JWasson
07-17-2008, 08:30 PM
OK, so let me see if I got it strait now..
A shorter ferrule would likely allow for more compression.
Wow, that is just the opposite of what I was thinking.
I can see that the wood would be softer. Hmmm

Bob_Jewett
07-18-2008, 02:33 PM
<div class="ubbcode-block"><div class="ubbcode-header">Originally Posted By: JWasson</div><div class="ubbcode-body">OK, so let me see if I got it strait now..
A shorter ferrule would likely allow for more compression.
.. </div></div>
I think that for either a long or a short ferrule, the amount of compression is an insignificant factor in how the stick hits the ball. Or rather, the difference in compressibility of the ferrule compared to wood is not significant.

Bambu
07-18-2008, 02:51 PM
I'm not sure, but someone told me the ivory is easy to clean. He said it stays white, but doesnt effect playability.

Bob_Jewett
07-18-2008, 05:40 PM
<div class="ubbcode-block"><div class="ubbcode-header">Originally Posted By: Bambu</div><div class="ubbcode-body"> I'm not sure, but someone told me the ivory is easy to clean. He said it stays white, but doesn't effect playability. </div></div>
Yes, it doesn't affect playability if you like a relatively high-squirt shaft. If you prefer a low-squirt shaft, it is very difficult (impossible?) to have a standard ivory pool ferrule and low squirt.

JWasson
07-18-2008, 07:26 PM
OK, I'm lost Bob..
Did I miss something?
Why would it imposible for a low squirt shaft to work with an Ivory ferrule? Is Ivory that different than other materials used to produce ferrules?

JWasson
07-18-2008, 07:34 PM
What do you think the results would be if I machined a ferrule from aluminum or from a hard aluminum alloy or possibly nickel. Do you think that would make any difference? A nice light and hard high nickel content aluminum alloy would surely have no "give" to it when the tip strikes the ball. Do you think that would make a low squirt shaft work better?

cushioncrawler
07-18-2008, 10:56 PM
I agree with Bob Jewett. A fibre (bakelite etc) pad iz all u shood need. I uze triumph tips, they hav a brown bakelite(??) backing. If i want to uze a bluediamond etc that duznt hav its own backing i uze an old triumph backing.

I dont remember ever having any trouble with my zero ferrules -- but i hav had a few brass ferrules that hav kum loose -- i cut theze loose ferrules off. And once i hadta cut a couple of mm off a black bakelite(??) ferrule that had started to mushroom-over (on my dufferin maple one-piece snooker cue). And a few times i hav seen the end of a cue break off during play, ie the brass ferrule and the wood in it.

Nowadayz i dont hav much problem with tips coming loose. With brass ferrules i hadta uze a triangular file to roughen the brass (before uzing my 5 minute araldite). Nowadayz i only hav trouble with the triumph tip itself -- this uzually fallz in 2 after a couple of weeks -- but no worryz, i just araldite the leather onto the backing.

And, re chalk causing damage to the unprotected shafts -- i dont hav any problem -- i firstly cut the new block in half, and uze the half block. And i periodicaly grind the block on concrete to remove any "skirt" that develops. madMac.

mike60
07-19-2008, 12:03 PM
John, Low squirt or predator type shafts are popular because people think a very stiff shaft won't deflect off the contact point on the cue ball and therefore be a more constant less miscue hit. I personally think the predator type shaft is a placebo for a untrained stroke. It feels different but unless your stroke is in the groove is isn't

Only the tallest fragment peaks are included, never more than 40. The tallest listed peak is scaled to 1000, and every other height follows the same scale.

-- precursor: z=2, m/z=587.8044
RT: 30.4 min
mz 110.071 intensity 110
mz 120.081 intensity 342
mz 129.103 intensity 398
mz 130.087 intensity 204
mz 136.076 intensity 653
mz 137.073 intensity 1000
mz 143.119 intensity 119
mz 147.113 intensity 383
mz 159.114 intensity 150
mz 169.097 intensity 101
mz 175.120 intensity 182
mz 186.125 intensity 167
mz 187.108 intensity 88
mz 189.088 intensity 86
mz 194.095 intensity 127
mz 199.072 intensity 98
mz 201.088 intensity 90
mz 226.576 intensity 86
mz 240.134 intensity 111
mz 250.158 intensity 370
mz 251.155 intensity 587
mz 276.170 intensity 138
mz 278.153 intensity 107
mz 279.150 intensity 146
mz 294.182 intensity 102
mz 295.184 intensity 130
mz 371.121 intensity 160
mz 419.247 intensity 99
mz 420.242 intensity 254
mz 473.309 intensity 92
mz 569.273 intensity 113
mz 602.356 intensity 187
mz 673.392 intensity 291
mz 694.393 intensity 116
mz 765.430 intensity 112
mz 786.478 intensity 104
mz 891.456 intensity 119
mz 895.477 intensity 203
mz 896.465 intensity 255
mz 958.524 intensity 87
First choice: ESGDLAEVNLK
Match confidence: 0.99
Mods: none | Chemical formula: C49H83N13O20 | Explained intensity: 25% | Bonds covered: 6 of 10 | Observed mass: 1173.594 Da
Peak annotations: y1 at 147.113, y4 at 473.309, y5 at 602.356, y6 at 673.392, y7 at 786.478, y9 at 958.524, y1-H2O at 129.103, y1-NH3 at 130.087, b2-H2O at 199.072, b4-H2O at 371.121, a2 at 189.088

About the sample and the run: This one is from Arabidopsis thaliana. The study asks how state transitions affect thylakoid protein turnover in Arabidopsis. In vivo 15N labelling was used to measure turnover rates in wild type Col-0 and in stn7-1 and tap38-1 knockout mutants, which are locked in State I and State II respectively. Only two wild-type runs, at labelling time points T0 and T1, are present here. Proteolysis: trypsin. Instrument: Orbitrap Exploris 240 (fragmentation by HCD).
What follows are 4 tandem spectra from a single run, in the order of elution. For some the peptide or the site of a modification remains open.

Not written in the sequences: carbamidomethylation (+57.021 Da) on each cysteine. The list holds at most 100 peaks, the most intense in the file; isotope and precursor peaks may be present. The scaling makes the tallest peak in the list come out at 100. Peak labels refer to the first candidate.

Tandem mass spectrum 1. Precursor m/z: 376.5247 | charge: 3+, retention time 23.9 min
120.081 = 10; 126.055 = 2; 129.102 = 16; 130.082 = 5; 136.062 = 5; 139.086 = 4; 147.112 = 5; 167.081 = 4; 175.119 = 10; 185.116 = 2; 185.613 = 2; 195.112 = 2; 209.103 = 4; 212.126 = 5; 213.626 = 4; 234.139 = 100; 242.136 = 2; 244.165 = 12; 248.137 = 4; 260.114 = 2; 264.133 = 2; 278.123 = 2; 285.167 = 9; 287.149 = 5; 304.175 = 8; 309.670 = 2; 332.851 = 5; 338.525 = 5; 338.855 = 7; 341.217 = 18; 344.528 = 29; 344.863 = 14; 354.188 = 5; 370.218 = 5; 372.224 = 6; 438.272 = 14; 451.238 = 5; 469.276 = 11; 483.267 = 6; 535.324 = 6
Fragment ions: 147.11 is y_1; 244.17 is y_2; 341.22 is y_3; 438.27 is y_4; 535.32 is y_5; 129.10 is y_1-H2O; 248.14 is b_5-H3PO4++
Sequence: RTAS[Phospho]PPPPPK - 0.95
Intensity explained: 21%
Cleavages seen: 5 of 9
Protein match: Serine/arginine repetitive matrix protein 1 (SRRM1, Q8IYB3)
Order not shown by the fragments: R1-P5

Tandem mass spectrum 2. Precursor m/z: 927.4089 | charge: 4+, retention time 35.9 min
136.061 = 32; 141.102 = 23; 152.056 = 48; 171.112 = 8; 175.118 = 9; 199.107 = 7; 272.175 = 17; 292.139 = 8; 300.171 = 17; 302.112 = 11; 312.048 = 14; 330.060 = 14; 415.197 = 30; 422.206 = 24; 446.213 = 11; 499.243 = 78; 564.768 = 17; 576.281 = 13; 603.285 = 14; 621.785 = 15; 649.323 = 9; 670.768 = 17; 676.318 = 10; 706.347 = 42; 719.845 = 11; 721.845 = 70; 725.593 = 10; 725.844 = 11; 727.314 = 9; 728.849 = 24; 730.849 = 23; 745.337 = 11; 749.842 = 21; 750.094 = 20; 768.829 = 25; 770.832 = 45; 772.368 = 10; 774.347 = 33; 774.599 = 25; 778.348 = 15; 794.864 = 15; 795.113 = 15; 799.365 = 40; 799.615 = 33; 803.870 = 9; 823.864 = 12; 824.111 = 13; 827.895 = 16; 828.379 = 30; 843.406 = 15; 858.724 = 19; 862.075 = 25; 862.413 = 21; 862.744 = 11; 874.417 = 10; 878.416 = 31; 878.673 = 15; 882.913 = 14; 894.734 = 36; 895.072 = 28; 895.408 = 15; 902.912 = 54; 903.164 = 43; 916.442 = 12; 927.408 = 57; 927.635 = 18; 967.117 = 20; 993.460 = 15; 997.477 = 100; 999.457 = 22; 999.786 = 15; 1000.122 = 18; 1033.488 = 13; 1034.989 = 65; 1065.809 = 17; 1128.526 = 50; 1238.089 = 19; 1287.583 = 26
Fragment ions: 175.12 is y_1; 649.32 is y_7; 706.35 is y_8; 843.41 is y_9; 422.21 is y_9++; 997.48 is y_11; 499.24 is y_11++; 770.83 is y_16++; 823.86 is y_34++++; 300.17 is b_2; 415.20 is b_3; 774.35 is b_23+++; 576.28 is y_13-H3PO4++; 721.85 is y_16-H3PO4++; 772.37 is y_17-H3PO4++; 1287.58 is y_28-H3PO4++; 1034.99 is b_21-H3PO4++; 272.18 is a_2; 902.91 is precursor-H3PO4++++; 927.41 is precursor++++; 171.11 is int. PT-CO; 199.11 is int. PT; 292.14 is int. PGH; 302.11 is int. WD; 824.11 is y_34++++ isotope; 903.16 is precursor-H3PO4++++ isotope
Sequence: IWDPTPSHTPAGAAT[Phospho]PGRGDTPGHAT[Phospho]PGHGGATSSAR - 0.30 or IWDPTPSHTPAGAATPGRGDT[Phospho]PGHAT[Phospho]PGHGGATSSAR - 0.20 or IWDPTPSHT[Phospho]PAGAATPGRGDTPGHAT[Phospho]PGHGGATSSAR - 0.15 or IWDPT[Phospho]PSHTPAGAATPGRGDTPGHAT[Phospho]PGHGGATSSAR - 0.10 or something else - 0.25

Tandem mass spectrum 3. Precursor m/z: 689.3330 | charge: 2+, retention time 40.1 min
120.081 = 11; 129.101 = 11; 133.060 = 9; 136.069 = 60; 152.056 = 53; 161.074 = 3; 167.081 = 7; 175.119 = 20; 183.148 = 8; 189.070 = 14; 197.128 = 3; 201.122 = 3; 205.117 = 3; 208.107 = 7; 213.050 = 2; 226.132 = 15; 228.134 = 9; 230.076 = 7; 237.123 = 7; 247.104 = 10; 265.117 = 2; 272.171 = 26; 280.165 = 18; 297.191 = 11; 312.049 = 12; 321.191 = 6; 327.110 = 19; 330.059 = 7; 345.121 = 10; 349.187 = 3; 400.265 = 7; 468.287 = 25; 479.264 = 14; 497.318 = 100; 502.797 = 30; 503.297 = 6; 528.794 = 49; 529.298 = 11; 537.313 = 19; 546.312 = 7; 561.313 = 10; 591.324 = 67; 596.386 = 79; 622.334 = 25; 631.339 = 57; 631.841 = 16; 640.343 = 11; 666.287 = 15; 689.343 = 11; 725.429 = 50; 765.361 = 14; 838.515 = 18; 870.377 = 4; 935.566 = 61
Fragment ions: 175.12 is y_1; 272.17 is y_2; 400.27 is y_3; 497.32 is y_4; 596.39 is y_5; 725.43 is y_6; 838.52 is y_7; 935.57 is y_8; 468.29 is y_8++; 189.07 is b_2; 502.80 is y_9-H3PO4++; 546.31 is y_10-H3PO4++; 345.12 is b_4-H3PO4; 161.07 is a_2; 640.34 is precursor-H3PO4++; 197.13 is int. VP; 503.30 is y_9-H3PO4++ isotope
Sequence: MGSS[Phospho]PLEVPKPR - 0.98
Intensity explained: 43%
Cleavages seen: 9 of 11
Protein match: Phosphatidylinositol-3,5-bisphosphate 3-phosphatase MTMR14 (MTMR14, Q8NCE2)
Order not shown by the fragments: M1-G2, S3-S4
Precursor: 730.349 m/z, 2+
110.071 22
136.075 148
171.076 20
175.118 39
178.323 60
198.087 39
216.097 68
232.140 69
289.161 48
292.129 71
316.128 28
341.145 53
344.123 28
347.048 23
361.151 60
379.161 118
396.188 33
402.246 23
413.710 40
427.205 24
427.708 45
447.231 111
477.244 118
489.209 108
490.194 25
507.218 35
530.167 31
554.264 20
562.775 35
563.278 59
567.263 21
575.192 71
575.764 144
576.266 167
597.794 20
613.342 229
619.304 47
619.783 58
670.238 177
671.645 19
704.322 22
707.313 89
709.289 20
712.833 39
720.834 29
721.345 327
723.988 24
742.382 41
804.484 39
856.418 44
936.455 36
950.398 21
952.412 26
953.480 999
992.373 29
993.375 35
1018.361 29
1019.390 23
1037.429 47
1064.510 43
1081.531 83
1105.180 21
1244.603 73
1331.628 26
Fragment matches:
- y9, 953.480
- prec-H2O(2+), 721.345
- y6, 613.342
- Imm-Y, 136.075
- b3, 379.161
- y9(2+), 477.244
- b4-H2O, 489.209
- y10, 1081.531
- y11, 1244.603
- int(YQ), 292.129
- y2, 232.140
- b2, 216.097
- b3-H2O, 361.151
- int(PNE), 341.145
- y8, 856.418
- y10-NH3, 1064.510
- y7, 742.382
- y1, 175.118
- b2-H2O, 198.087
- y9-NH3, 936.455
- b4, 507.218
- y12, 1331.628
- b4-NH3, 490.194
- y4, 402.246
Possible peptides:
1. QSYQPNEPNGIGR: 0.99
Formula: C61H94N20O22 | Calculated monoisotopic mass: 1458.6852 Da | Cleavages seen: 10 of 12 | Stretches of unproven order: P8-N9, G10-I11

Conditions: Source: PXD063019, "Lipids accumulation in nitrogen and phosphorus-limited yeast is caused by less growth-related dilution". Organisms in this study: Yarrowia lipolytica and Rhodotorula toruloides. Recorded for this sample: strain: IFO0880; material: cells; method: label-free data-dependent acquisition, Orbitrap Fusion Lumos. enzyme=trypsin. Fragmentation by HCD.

going to help. Mosconi and Miserak used plain wood shafts and they played just fine. Like i posted before I had the taper lengthened for my Southwest shafts to
increase the feel and lose the stiffness. I've been playing for 50 years and my stroke is smooth and easy to replicate. Pool is becoming like golf with new equipment
being made and hyped when the old equipment has worked excellently for a 100 years or more.
Work on developing a smooth stroke. Always stroke 3, 4, or 5 times before hitting the cue ball. Work on your stance so you aren't putting weight on your arms or
wrists. A cantilever stance and a smooth easy stroke will enable you to improve more than new equipment, short squirt or not. Good luck in the Dayroom.

mike60

Bambu
07-19-2008, 01:10 PM
Thats good to know, thanks bob.

1Time
07-19-2008, 01:46 PM
<div class="ubbcode-block"><div class="ubbcode-header">Originally Posted By: JWasson</div><div class="ubbcode-body">In all honesty, I don't think I ever noticed a difference in the cue that I could definitely attribute to the ferrule. </div></div>
You would need to compare a particular brand/model cue with different ferrules before giving yourself a fair chance at comparing them. Comparing different ferrules on different cues won't give you a good enough feel for any differences.

For example, a good comparison would be between a low deflection shaft (A) versus the same brand/model low deflection shaft (B) that's had its ferrule changed to something else.

1Time
07-19-2008, 01:52 PM
<div class="ubbcode-block"><div class="ubbcode-header">Originally Posted By: JWasson</div><div class="ubbcode-body"> I can see how an Ivory ferrule could soften the blow and could, in theory, make the tip work better. I can see that. </div></div>
Softening the hit does not necessarily make the tip work better.
This may be preferred by some and work better for them, but not for others.

Bob_Jewett
07-20-2008, 09:32 PM
<div class="ubbcode-block"><div class="ubbcode-header">Originally Posted By: JWasson</div><div class="ubbcode-body"> ... Why would it imposible for a low squirt shaft to work with an Ivory ferrule? Is Ivory that different than other materials used to produce ferrules? </div></div>
Yes. It is more dense, and in particular for my use it is more dense than wood. Squirt seems to be determined primarily by the mass in the first six inches of the cue stick.

JWasson
07-21-2008, 03:53 AM
So by using the term "dense" I assume you are refering to the weight? Or, am I way off?

Bob_Jewett
07-21-2008, 02:34 PM
<div class="ubbcode-block"><div class="ubbcode-header">Originally Posted By: JWasson</div><div class="ubbcode-body">So by using the term "dense" I assume you are refering to the weight? Or, am I way off? </div></div>
"Density" is defined as mass per unit volume.

mike60
07-21-2008, 02:34 PM
John, I believe he meant hardness.

mike60

Bob_Jewett
07-21-2008, 03:18 PM
<div class="ubbcode-block"><div class="ubbcode-header">Originally Posted By: mike60</div><div class="ubbcode-body">John, I believe he meant hardness.

mike60 </div></div>
No, I really meant density. The denser the material used for the ferrule, the more it will weigh. Predator and OB1 ferrules are relatively light even compared to typical plastic ferrules.

mike60
07-21-2008, 05:06 PM
OK, density.

mike60

JWasson
07-21-2008, 06:48 PM
OK, I'm old and it taks a bit for something to soak in. I think I got it fnally though. Ha ha
Thanks